1989 World Ice Hockey Championships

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1989 World Ice Hockey Championships
Tournament details
Host country  Sweden
Dates 15 April – 1 May
Teams 8
Final positions
Champions Gold medal blank.svg  Soviet Union (21st title)
Runner-up Silver medal blank.svg  Canada
Third place Bronze medal blank.svg  Czechoslovakia
Fourth place  Sweden
Tournament statistics
Matches played 40
Goals scored 282 (7.05 per match)
Attendance 388,563 (9,714 per match)
Scoring leader(s) Canada Brian Bellows 14 points
1987
1990

The 1989 Ice Hockey World Championships took place in Sweden from 15 April - 1 May. The games were played in Södertälje and Stockholm, in the newly built arena Globen. Eight teams took part, and each team played each other once. The four best teams then played each other again. This was the 53rd World Championships, and also the 64th European Championships. The Soviet Union became world champions for the 21st time, and also European champions for the 26th time. In the European Championship, only games of the first round between European teams are counted.

The tournament was marred by positive drug tests. Fortunately, only the goal totals of the Americans were affected in the end. Their losses against the Czechs and the Canadians were ruled as shutouts because of Corey Millen's high testosterone levels. Canadian Randy Carlyle also came under suspicion, but his A and B samples did not match, and he was cleared of wrongdoing.[1][2] None of which distracted the Soviets, who won all ten of their games.

World Championship Group A (Sweden)[edit]

First Round[edit]

Team Games Won Drawn Lost Points difference Points
1  Soviet Union 7 7 0 0 36 - 12 14
2  Sweden 7 4 2 1 29 - 20 10
3  Canada 7 5 0 2 45 - 18 10
4  Czechoslovakia 7 3 2 2 33 - 15 8
5  Finland 7 2 1 4 22 - 25 5
6  United States 7 2 1 4 20 - 29 5
7  Poland 7 1 0 6 10 - 59 2
8  West Germany 7 0 2 5 17 - 34 2
15 April Canada  6-4
 Finland
15 April Czechoslovakia  3-3
 West Germany
15 April Soviet Union  4-2
 United States
15 April Sweden  5-1
 Poland
16 April Canada  11-0
 Poland
16 April Sweden  4-2
 United States
16 April Czechoslovakia  3-1
 Finland
16 April Soviet Union  5-1
 West Germany
18 April Canada  8-0
 United States
18 April Czechoslovakia  15-0
 Poland
18 April Soviet Union  4-1
 Finland
18 April Sweden  3-3
 West Germany
19 April Canada  8-2
 West Germany
19 April Soviet Union  12-1
 Poland
19 April Czechoslovakia  5-0
 United States
19 April Sweden  6-3
 Finland
21 April Sweden  6-5
 Canada
21 April Soviet Union  4-2
 Czechoslovakia
21 April Finland  7-2
 Poland
21 April United States  7-4
 West Germany
22 April Soviet Union  4-3
 Canada
22 April Czechoslovakia  3-3
 Sweden
23 April Finland  3-3
 United States
23 April Poland  5-3
 West Germany
24 April Canada  4-2
 Czechoslovakia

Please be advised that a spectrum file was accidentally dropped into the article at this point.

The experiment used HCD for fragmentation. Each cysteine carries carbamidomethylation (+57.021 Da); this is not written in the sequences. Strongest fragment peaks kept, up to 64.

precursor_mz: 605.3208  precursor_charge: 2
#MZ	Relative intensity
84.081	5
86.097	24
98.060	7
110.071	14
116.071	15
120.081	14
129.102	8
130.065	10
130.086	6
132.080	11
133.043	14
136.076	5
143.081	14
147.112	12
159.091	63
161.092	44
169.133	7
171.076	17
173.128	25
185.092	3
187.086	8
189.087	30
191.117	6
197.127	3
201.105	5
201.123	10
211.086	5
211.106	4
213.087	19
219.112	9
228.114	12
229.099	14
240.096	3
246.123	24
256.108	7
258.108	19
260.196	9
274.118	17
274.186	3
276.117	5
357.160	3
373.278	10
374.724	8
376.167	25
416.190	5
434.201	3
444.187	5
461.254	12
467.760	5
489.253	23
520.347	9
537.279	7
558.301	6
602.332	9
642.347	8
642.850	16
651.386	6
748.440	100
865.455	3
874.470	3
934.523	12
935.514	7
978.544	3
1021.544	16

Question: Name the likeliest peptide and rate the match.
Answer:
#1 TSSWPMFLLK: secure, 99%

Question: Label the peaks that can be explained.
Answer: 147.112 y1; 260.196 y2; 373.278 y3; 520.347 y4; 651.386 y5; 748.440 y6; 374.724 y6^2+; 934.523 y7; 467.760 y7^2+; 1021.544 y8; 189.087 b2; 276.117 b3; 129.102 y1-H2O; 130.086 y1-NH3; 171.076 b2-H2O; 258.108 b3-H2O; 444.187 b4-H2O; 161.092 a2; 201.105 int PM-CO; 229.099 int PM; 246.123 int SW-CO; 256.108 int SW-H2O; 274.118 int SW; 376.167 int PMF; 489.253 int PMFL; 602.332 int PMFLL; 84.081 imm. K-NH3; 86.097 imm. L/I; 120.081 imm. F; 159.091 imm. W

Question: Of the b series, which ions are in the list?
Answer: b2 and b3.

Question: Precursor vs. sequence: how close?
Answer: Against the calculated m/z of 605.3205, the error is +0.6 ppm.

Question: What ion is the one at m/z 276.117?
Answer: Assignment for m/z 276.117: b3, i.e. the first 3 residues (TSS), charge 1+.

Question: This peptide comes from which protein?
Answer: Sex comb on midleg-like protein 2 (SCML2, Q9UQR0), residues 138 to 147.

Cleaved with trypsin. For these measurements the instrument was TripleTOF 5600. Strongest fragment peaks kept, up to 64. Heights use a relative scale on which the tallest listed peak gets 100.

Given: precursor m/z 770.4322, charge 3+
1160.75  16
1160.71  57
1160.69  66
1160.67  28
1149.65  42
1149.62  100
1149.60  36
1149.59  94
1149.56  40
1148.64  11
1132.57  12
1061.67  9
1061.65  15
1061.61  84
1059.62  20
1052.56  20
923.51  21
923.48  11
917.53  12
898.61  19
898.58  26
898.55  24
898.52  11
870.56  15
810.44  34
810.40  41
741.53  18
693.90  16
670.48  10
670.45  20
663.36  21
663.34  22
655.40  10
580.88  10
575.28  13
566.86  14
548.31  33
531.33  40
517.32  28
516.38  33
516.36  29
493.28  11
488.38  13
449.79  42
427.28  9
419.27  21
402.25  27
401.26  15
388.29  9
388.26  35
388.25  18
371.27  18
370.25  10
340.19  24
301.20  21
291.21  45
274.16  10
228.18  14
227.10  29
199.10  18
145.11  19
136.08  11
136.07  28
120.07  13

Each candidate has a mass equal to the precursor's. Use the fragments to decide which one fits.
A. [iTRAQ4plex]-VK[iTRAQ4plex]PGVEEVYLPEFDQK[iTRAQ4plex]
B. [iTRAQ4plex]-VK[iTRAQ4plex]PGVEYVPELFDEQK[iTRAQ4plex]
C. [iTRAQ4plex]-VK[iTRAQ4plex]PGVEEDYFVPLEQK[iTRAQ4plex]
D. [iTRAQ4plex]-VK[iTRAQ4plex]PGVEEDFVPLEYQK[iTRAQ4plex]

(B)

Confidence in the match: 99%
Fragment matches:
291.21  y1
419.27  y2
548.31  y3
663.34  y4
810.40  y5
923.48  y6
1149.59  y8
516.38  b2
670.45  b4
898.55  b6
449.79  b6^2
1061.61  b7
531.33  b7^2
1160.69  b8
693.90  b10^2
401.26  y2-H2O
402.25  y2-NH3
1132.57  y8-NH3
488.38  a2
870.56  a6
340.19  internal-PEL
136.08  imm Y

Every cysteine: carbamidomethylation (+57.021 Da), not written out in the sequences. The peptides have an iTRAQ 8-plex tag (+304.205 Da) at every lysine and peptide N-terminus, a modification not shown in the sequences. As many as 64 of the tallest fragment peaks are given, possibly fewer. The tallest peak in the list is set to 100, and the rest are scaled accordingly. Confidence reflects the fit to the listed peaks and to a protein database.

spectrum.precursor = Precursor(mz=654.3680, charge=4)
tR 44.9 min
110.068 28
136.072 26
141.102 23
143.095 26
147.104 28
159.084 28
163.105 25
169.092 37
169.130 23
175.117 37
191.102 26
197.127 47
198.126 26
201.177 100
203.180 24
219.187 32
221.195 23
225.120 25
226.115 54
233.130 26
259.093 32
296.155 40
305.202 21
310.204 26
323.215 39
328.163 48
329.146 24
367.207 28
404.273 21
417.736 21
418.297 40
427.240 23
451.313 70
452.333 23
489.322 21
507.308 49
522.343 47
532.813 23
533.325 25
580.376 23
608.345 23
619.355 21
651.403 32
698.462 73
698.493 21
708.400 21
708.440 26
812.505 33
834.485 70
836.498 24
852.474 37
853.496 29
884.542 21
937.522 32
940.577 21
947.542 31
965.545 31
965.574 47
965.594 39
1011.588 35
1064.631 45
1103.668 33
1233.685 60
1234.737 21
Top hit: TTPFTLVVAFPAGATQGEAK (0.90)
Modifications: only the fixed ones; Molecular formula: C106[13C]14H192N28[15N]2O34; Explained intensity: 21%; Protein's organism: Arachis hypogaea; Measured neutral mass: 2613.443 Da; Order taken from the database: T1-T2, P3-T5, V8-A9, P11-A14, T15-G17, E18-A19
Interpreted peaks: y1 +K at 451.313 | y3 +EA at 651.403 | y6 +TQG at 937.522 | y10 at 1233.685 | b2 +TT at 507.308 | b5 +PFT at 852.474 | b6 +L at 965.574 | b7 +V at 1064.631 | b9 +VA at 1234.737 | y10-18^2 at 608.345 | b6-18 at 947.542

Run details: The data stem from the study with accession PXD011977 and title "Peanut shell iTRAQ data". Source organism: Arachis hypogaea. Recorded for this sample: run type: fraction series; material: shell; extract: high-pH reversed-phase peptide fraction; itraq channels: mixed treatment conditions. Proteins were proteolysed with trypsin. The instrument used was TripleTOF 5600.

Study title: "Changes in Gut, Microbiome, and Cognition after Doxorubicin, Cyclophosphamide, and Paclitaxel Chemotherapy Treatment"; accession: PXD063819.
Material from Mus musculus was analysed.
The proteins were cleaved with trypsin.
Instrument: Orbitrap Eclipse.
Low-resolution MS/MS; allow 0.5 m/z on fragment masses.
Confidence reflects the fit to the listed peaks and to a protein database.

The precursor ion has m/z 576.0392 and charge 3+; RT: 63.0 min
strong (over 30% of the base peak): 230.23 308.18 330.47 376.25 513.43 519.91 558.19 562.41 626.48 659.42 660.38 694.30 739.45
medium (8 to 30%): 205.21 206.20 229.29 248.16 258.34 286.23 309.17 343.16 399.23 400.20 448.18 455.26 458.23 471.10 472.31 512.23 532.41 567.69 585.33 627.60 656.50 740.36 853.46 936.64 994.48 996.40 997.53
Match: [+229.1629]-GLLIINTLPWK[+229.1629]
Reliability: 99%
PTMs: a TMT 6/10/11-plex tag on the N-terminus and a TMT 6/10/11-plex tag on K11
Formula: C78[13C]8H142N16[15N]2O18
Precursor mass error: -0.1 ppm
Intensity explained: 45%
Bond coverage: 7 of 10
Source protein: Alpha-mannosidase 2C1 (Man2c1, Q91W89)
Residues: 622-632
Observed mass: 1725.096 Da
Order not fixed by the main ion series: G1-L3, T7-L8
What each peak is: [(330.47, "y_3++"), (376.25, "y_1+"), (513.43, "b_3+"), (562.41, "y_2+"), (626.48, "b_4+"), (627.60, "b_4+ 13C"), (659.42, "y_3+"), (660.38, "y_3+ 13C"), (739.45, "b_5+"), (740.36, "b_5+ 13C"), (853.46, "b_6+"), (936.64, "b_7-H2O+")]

24 April Soviet Union  3-2
 Sweden
25 April United States  6-1
 Poland
25 April Finland  3-1
 West Germany

Final Round[edit]

Team Games Won Drawn Lost Points difference Points
1  Soviet Union 3 3 0 0 11 - 04 6
2  Canada 3 2 0 1 12 - 11 4
3  Czechoslovakia 3 1 0 2 05 - 06 2
4  Sweden 3 0 0 3 05 - 12 0
27 April Canada  5-3
 Sweden
27 April Soviet Union  1-0
 Czechoslovakia
29 April Soviet Union  5-3
 Canada
29 April Czechoslovakia  2-1
 Sweden
1 May Canada  4-3
 Czechoslovakia
1 May Soviet Union  5-1
 Sweden

Consolation Round[edit]

Team Games Won Drawn Lost Points difference Points
5  Finland 10 5 1 4 35 - 27 11
6  United States 10 4 1 5 37 - 40 9
7  West Germany 10 1 2 7 22 - 41 4
8  Poland 10 1 0 9 12 - 76 2

Poland was relegated to Group B.

26 April United States  11-2
 Poland
26 April Finland  3-0
 West Germany
28 April United States  4-3
 West Germany
28 April Finland  4-0
 Poland
30 April Finland  6-2
 United States
30 April West Germany  2-0
 Poland

World Championship Group B (Norway)[edit]

Played in Oslo and Lillehammer 30 March to 9 April. The 5 April game between Norway and Austria was officially adjusted to 8-0 for Norway because of Siegfried Haberl's positive drug test.[2] Standard procedure, since 1969, had been for Group B and Group C to exchange two teams. That stopped this year, fortunately for Japan, unfortunately for Yugoslavia.

Team Games Won Drawn Lost Points difference Points
9  Norway 7 5 1 1 28 - 16 11
10  Italy 7 5 1 1 37 - 16 11
11  France 7 4 2 1 29 - 18 10
12   Switzerland 7 5 0 2 40 - 21 10
13  East Germany 7 3 0 4 22 - 29 6
14  Austria 7 2 0 5 25 - 32 4
15  Japan 7 2 0 5 20 - 34 4
16  Denmark 7 0 0 7 09 - 44 0

Norway was promoted to Group A and Denmark was relegated to Group C.

30 March Austria  3-4
 Italy
30 March Norway  7-4
 Japan
30 March France  3-5
 East Germany
30 March Switzerland   6-3
 Denmark
31 March Norway  3-1
 Italy
31 March France  8-0
 Denmark
1 April Japan  0-10
  Switzerland
1 April East Germany  4-0
 Austria
2 April Austria  10-3